Pharmacology is the study of drugs: not just medicines, but also substances produced within the body, such as hormones. It also encompasses the study of food additives, agricultural compounds such as insecticides, and even animal venoms and toxins.
You may have the opportunity to go on a work placement to companies such as AstraZeneca, GlaxoSmithKline and Pfizer.
Life Sciences at Glasgow
With hands-on experience and flexible degrees, studying at the School of Life Sciences challenges you to apply the theory of the classroom in practical situations, in the lab or the field. We offer an extremely wide range of courses in human and animal biology, biomolecular sciences, infection and immunity.
Our aim is to offer internationally competitive degrees that meet the needs of today’s science graduates. To achieve this aim, we utilise the research and teaching strengths of the College of Medical, Veterinary & Life Sciences to provide our graduates with the skills necessary for success in any chosen career.
We have a large and diverse student body, which includes Scottish, UK, EU and international students. We regularly welcome visiting and exchange students, and we believe in the many advantages our students gain from adding an international dimension to their studies.
Strengths of the school include:
- substantial flexibility within our range of degree programmes
- an opportunity for you to gain experience working or studying abroad
- annual field courses to destinations around the globe
- access to the University’s world-renowned museums of Anatomy and Zoology
- top-quality student experience.
The University’s Hunterian Museum is home to over a million magnificent items, ranging from meteorites to mummies and Mackintosh. The Zoology and Anatomy museums are a fantastic resource for Life Sciences students.
With almost two million animal species described so far: and many more to discover; we can only hope to give our visitors a taste of the range of animal variety. Perhaps unexpectedly, the museum also maintains displays of live animals: a small selection of snakes, lizards, frogs and invertebrates is on show.
William Hunter’s remarkable specimens show all aspects of human form and function and reflect his lifelong career as a pioneering anatomist and obstetrician. Largely used for teaching and research, the collections have considerable importance in the history and development of medicine.
You will be given a general introduction to all aspects of modern biology and encouraged to acquire general scientific skills.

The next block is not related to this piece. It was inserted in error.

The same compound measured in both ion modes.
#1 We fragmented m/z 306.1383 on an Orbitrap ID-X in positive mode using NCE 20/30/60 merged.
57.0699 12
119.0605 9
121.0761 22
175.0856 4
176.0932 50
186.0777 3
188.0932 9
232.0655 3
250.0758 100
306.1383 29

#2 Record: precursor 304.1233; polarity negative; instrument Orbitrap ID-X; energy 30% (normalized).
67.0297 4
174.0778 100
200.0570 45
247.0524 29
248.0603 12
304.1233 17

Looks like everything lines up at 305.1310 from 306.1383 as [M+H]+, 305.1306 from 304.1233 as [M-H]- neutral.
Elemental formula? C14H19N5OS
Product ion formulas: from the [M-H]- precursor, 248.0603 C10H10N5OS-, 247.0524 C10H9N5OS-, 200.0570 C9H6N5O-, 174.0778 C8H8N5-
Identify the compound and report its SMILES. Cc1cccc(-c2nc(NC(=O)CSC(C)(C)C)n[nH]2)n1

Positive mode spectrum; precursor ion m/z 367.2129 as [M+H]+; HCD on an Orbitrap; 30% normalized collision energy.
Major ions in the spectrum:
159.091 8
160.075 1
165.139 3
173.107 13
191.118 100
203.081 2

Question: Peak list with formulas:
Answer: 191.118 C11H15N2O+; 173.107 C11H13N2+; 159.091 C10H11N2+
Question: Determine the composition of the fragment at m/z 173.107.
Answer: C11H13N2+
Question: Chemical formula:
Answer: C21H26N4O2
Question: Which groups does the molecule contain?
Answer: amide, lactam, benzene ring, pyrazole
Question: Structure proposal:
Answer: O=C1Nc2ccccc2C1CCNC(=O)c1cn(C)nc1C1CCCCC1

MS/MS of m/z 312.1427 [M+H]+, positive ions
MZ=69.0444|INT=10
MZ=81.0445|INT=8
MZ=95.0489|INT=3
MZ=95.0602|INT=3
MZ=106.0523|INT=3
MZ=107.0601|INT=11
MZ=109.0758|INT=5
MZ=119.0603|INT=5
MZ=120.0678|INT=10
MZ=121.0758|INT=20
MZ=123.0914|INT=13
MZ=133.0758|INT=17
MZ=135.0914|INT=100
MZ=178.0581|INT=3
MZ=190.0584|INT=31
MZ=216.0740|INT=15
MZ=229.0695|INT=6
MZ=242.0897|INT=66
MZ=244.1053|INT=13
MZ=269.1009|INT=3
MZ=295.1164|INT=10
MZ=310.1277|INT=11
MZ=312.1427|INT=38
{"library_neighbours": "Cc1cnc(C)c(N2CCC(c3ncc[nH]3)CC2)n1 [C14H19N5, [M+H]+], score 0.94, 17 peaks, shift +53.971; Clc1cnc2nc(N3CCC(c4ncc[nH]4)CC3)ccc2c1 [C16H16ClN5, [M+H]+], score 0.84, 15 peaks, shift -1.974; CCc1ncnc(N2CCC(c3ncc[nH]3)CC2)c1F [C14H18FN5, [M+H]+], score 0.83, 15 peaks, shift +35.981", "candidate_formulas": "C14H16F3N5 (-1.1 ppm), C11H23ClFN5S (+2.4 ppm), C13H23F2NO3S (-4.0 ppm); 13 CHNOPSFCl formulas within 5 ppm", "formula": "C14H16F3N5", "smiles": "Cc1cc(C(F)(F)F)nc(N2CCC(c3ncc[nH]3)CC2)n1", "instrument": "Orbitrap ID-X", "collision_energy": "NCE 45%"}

Core courses (2 x 20 credits)
Plus (40 credits)
Plus 40 credits from other courses
You will develop your knowledge of fundamental aspects of biology and be introduced to specialist subject areas according to your interests (e.g. animal biology; biomolecular sciences; human biology; infection biology).
Core courses (2 x 30 credits)
Plus Optional Courses (60 credits) - these can be Biology courses or courses from other subject areas, for example:
You will also study other subjects in years 1 and 2: see Flexible degrees.
If you progress to Honours, you will study the principles on which pharmacology is based, and the effects and mechanisms of action of the major drugs, and undertake specialised study of molecular, cardiovascular and neuro-pharmacology.
Our Year 3 course will introduce you to the basic principles of quantitative pharmacology and provide you with basic practical skills and an introduction to laboratory techniques.
Core Courses (2 x 60 credits)
Work Placement (120 credits)
Pharmacology can be taken as an MSci degree, which includes an additional placement year between the third and final years of the degree, normally spent undertaking research in industry in the UK or overseas.
Year 4 and 5
The Year 4 course includes four five-week long Honours option courses and a research project, with the results sometimes contributing to scientific publications.
By the end of year 4 you should be thoroughly familiar with all aspects of drug action, be able to originate hypotheses for new experiments, and design and execute experiments to test them.